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*** UPDATED x1 - Comments open to everyone *** I’m curious what some of you think

Wednesday, Aug 1, 2012

* A few weeks ago, I visited a very good farmer friend of mine in rural Madison County. Rob and I, along with his niece and son, ventured out behind Rob’s farm house and shot his AR-15 rifle at an old washing machine. We used a 40-shot clip. His niece was the best shot among us.

I have to admit that I had a great time. I haven’t really shot guns much since I was a kid, growing up on a farm. We had some harmless fun, except maybe for my ear drums.

* My point here is that both that rifle and the ammo clip we used would be banned under Gov. Pat Quinn’s proposed amendatory veto. Rob wouldn’t have to give up his gun or his clips, but he couldn’t buy new ones or sell the ones he has.

My former intern Owen Irwin knows Rob and recently called him “The most chill guy I’ve ever met.” That’s a pretty darned accurate description. Rob is the epitome of a law-abiding, upstanding citizen. He’s never been in trouble with the law. Not even a little bit.

I’m mostly an agnostic about guns. But Gov. Quinn said this week that the only reason for assault weapons was shooting at people. Rob’s never shot anybody.

And, indeed, Quinn’s proposed amendatory veto specifically exempts the possession of the big clips at Sparta’s World Shooting and Recreational Complex, at sanctioned Olympics events and for use “expressly permitted under the Wildlife Code.” Apparently, even the governor admits that there are more uses for these guns than just shooting people.

* So, for those of you who support the concept of an assault weapons ban and a ban on big bullet clips (if not the actual way the governor has gone about it), I’d like you to explain to me why Rob, specifically, should be prohibited by law from buying another rifle or clip like the ones he already has.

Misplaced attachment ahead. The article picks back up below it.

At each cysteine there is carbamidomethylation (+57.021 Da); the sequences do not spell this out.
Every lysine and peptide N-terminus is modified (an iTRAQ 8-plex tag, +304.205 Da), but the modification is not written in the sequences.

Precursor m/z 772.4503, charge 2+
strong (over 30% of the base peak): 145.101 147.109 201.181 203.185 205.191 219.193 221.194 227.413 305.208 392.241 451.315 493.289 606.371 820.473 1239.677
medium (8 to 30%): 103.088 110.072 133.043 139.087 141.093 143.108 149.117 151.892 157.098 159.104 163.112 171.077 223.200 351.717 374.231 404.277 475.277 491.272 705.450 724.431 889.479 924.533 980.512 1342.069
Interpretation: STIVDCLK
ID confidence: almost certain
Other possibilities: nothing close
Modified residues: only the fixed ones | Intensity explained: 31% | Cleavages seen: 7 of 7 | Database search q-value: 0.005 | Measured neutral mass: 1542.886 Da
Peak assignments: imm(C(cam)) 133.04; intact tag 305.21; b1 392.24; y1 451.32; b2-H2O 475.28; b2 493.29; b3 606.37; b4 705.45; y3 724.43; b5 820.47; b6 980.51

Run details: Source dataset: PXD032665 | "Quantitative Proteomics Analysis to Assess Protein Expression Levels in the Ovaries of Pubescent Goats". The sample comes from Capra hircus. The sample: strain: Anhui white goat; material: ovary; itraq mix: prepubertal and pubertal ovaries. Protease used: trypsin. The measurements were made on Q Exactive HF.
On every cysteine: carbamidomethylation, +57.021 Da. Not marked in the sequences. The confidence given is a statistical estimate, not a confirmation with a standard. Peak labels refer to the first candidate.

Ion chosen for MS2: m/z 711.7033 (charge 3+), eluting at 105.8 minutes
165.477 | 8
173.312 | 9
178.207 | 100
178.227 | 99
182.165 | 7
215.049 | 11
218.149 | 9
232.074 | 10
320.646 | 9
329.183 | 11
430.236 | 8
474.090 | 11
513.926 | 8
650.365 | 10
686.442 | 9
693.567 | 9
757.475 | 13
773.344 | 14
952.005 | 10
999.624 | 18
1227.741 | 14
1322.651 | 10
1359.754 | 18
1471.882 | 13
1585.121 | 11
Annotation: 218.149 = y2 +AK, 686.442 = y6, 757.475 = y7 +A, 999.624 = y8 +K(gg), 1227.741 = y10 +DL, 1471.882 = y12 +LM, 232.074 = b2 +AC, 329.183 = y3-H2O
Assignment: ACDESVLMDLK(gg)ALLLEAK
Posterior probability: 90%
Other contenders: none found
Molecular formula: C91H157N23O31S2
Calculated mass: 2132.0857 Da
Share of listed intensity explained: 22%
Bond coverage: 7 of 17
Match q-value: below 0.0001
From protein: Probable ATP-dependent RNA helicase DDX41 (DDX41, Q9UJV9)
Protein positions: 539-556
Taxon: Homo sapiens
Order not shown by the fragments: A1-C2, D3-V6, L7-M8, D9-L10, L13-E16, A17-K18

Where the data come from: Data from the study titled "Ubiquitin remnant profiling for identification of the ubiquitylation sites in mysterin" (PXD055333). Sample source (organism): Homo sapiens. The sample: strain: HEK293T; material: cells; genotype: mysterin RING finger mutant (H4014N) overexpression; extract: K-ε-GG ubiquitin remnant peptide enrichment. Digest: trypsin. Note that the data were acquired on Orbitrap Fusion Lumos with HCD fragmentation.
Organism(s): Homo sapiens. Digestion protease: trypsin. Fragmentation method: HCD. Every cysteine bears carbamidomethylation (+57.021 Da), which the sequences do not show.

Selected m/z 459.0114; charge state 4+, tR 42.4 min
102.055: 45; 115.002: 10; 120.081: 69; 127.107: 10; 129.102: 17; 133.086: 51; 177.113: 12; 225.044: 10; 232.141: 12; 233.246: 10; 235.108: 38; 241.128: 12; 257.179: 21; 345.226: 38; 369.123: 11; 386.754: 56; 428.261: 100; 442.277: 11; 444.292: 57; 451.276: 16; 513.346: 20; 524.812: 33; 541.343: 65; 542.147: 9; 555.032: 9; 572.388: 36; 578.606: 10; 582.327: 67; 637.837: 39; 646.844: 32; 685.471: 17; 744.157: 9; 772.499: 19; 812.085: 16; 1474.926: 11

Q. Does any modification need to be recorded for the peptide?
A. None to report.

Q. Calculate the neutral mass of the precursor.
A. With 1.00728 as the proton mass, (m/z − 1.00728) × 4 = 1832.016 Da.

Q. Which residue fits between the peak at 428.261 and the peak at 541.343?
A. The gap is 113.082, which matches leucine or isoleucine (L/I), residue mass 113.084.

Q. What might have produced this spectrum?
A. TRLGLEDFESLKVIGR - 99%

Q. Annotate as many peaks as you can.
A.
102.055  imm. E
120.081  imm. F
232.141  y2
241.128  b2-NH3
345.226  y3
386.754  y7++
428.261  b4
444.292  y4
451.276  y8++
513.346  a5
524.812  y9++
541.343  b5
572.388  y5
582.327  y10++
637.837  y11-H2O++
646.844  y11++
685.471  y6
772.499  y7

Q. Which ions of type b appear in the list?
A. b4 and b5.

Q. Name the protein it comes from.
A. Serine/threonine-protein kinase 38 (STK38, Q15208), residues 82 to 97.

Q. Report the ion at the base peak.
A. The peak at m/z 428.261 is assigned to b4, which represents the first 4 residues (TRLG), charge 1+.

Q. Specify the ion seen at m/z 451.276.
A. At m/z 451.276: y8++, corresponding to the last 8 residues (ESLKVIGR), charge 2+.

And I would appreciate it greatly if the pro-gunners would just lay back for a while and let the other side speak. Thanks.

*** UPDATE *** When I posted this story, I decided that I’d wait until it hit 15 comments to open the discussion up to everyone. That threshold has been met. Everyone can now jump into the fray.

However, stay civil, people. I mean it.

- Posted by Rich Miller        


99 Comments
  1. - Not ready for prime time - Wednesday, Aug 1, 12 @ 11:29 am:

    Our society (through our elected officials) has made judgments on lots of things. We’ve decided that the speed limit is 65 miles per hour (or 55 mph or whatever it is in any particular location). Some people, could capably and safely drive faster than that based on their vehicle and their skill. However, as a society we’ve decided that a different limit is appropriate. It’s the same thing here. I’m sure Rob and millions like him are great human beings…but everyone is not like Rob. Having these types of weapons and ammunition on the streets is a fundamental danger to everyone and while a lot and perhaps most of the problem is the people, reducing or hopefully eliminating these weapons and ammo will go a long way to helping.


  2. - Not ready for prime time - Wednesday, Aug 1, 12 @ 11:30 am:

    Which is not to say that what Gov. Quinn did was done with noble intent or even with skill…


  3. - Tom B. - Wednesday, Aug 1, 12 @ 11:32 am:

    We don’t make laws for Rob. We make laws for the larger majority.

    The question is whether Rob’s inconvenience outweighs the greater public good of limiting the danger of assault weapons on folks like police for example.

    I’m not weighing in on this debate one way or another, but you didn’t ask this question in a way that said something like, “My friend Bob who is a cop and has had to face down criminals with 50 round clips.”

    That’s just as relevant.


  4. - Rob needs better aim - Wednesday, Aug 1, 12 @ 11:35 am:

    What’s he shooting at that he needs 40 tries to hit?


  5. - Been There - Wednesday, Aug 1, 12 @ 11:36 am:

    === Rob is the epitome of a law-abiding, upstanding citizen===
    If you could write a law that would assure that only those like Rob could have these, then yes I could agree these should be legal. But living up here in Chicago, somehow there seems to be many, many, many citizens who do not fit Rob’s description and somehow still get their hands on simple hand guns. My guess is there are plenty of these weapons stashed in safe places and have been used in crimes by those who are the opposite of upstanding and law-abiding.